Friday, 20 March 2009

Dates for ICAWC 2009 announced!

The dates for the 11th International Companion Animal Welfare Conference have been announced!

7th-9th October 2009


H-1133 Budapest
Kàrpàt u. 62-64

A full programme and details of how to register will be available very soon; in the meantime, please let us know if there's anything you'd particularly like us to feature at

You can also read the 10th Edition of ICAWC News, all about the Stresa conference.

Monday, 17 November 2008

What happens next? Looking forward to 2009

It's been a couple of weeks since ICAWC 2008 ended and we've been busy doing helpful things like uploading all the presentations and handouts to the website, preparing for International training that will be happening later this week, replying to feedback and comments and so forth.

We've also been discussing next year's ICAWC; well, you don't think it all comes together a week before the event, do you?! The shortlist is still hush-hush, but as soon as it's official I'll be letting you all know where it'll be and what to expect.

Although it won't be updated as frequently, we'll keep this blog going at regular intervals as the planning for next year takes place. In the meantime, please do keep the discussion going at the ICAWC social network and keep building the Wiki; these are all useful communication tools that can grow in the future.

Alex Roumbas

Friday, 31 October 2008

ICAWC 2008 Presentation: Pets In Europe - Chris Laurence

Previous presentation: TNR: The Template - Carolyn Menteith

Chris Laurence is Dogs Trust's Veterinary Director, and is the Chairman of Pets In Europe.

1:05: PIE started because of the now centralised nature of European legislation. Once legislation is drafted, it's usually too late to change it, so it's important to influence the structure of legislation before it's written. So, if more legislation is coming from Brussels, that's where we should be.

It can't just be one person talking for one organisation, so PIE invited every animal organisation in the EU to join the attempt to influence legislation. It is a multi-national organisation, but there are still 10 needed to create a fully pan-European organisation.

1:10: What is PIE pushing for?

EU laws that stress that it is wrong to be cruel to animals. But it has to be within EU competence, and the EU has to be convinced that these are European issues, not just national issues. The first aim is to make sure that animal welfare, thus far considered a national problem, is part of EU competence (including all animals, not just commercial animals).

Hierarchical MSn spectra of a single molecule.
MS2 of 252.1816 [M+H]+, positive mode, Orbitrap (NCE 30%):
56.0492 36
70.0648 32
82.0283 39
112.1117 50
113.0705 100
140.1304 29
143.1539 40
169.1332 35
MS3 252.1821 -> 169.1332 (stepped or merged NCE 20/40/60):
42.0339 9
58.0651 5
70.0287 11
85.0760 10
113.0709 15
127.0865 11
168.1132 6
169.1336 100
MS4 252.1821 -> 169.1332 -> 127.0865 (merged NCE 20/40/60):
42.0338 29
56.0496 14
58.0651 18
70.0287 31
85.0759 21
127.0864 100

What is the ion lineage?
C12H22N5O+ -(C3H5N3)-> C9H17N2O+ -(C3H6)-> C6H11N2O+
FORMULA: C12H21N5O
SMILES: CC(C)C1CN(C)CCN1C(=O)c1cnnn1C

1:15: There is already an EU competence in dealing with human health issues and there are laws that affect animal health (such as rabies directives). This can be built on to develop animal welfare and animal health strategies. The message for an animal health action plan is that "prevention is better than cure". A way to push the EU to consider this is to raise the subject of zoonotic diseases (transferable from animals to humans). There's little to be done about rabies, but leishmania is on the rise and can be the focus of lobbying.

At the moment, we don't have sandflies, which transmit leishmania, in the UK. But many more animals are being moved around Europe and it is only a matter of time. Climate change also appears to be a factor in rising levels of infection.

1:20: Thus, the Animal Health Advisory is meeting and discussing these issues. There is a scoping paper written for the committee to review encouraging an EU campaign of awareness about leishmania. Further research about the spread of the disease is needed to support this.

The message also needs to be taken to the public. There are leaflets which can be downloaded from the website, translated and handed out to get the message onto the streets.


Although presentations will follow on customer satisfaction, Internet marketing on a low budget and The Link, I will be unable to liveblog from the stage! However, I hope the coverage thus far has given you an idea about the kind of information and resources available at ICAWC. I hope we see you there next year!

ICAWC 2008 Presentation: TNR: The Template - Carolyn Menteith

Previous presentation: The Universal Declaration on Animal Welfare - Peter Davies

Carolyn is a very experienced dog trainer, behaviourist and broadcaster. On behalf of Dogs Trust and Battersea Dogs & Cats Home, she is launching the TNR Template.

12:45: This template is an adaptable guide to setting up a Trap Neuter Return programme anywhere. It takes them through the whole process from deciding if there is a problem and what the scale of it is to celebrating successes.